They were on the move beneath an unyielding sun, and for a while their approaching shapes seemed just another part of the desert, their tattered clothes bleached like the thorny scrub around them. These weary Bushmen — four men, three women and an infant — were nearing the end of a two-day journey, walking their way toward water.
The leader was Gana Taoxaga. He was a tenacious old man, one of the few who had withstood the government’s efforts to move his people from this Botswanan game reserve, their ancestral land. He carried a spear, and slung across his shoulder was a hunting satchel with a digging stick, an ax, a bow and several arrows tipped with a poison made from beetle larvae.
Mr. Taoxaga was thirsty, and it angered and baffled him that he had to walk so far. Closer by was a borehole, the wellspring to underground water. But the government had sealed it up, and he supposed this was just another way to drive the Bushmen from the sandy home they had occupied for millenniums.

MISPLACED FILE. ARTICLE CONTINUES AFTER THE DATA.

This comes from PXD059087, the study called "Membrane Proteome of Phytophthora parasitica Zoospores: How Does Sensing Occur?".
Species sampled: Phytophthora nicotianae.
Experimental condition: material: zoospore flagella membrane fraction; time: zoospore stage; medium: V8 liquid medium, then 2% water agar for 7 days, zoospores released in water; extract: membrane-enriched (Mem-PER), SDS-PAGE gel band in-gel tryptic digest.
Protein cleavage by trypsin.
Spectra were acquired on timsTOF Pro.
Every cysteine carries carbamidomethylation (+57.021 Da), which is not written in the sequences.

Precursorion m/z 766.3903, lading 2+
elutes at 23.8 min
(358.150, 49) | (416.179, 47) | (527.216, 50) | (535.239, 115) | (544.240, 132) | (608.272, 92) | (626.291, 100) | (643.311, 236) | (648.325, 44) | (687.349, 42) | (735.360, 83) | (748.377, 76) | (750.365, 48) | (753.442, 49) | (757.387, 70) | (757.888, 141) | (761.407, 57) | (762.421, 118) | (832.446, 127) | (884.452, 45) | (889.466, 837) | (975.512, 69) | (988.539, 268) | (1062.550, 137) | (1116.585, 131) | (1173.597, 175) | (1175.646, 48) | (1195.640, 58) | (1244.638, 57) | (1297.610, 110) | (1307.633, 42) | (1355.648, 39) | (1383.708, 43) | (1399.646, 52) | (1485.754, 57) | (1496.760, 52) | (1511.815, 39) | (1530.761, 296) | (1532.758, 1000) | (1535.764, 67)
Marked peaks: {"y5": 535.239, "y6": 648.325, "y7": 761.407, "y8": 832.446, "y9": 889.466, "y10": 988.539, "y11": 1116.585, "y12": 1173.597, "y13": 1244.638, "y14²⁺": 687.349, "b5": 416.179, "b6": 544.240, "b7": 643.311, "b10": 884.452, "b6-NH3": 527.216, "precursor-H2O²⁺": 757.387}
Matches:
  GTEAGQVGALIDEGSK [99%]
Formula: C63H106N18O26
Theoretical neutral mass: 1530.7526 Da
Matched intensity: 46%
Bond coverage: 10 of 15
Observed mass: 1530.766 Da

“The government says we are bad for the animals, but I was born here and the animals were born here, and we have lived together very well,” he said.
This is the intro to an excellent piece on the NYTimes about the Bushmen of Botswana’s central Kalahari and their struggle for survival and evolution in a harsh socio-political and ecological environment. An interesting read on an issue many probably think is long over or aren’t aware ever existed: For Some Bushmen, a Homeland Worth the Fight.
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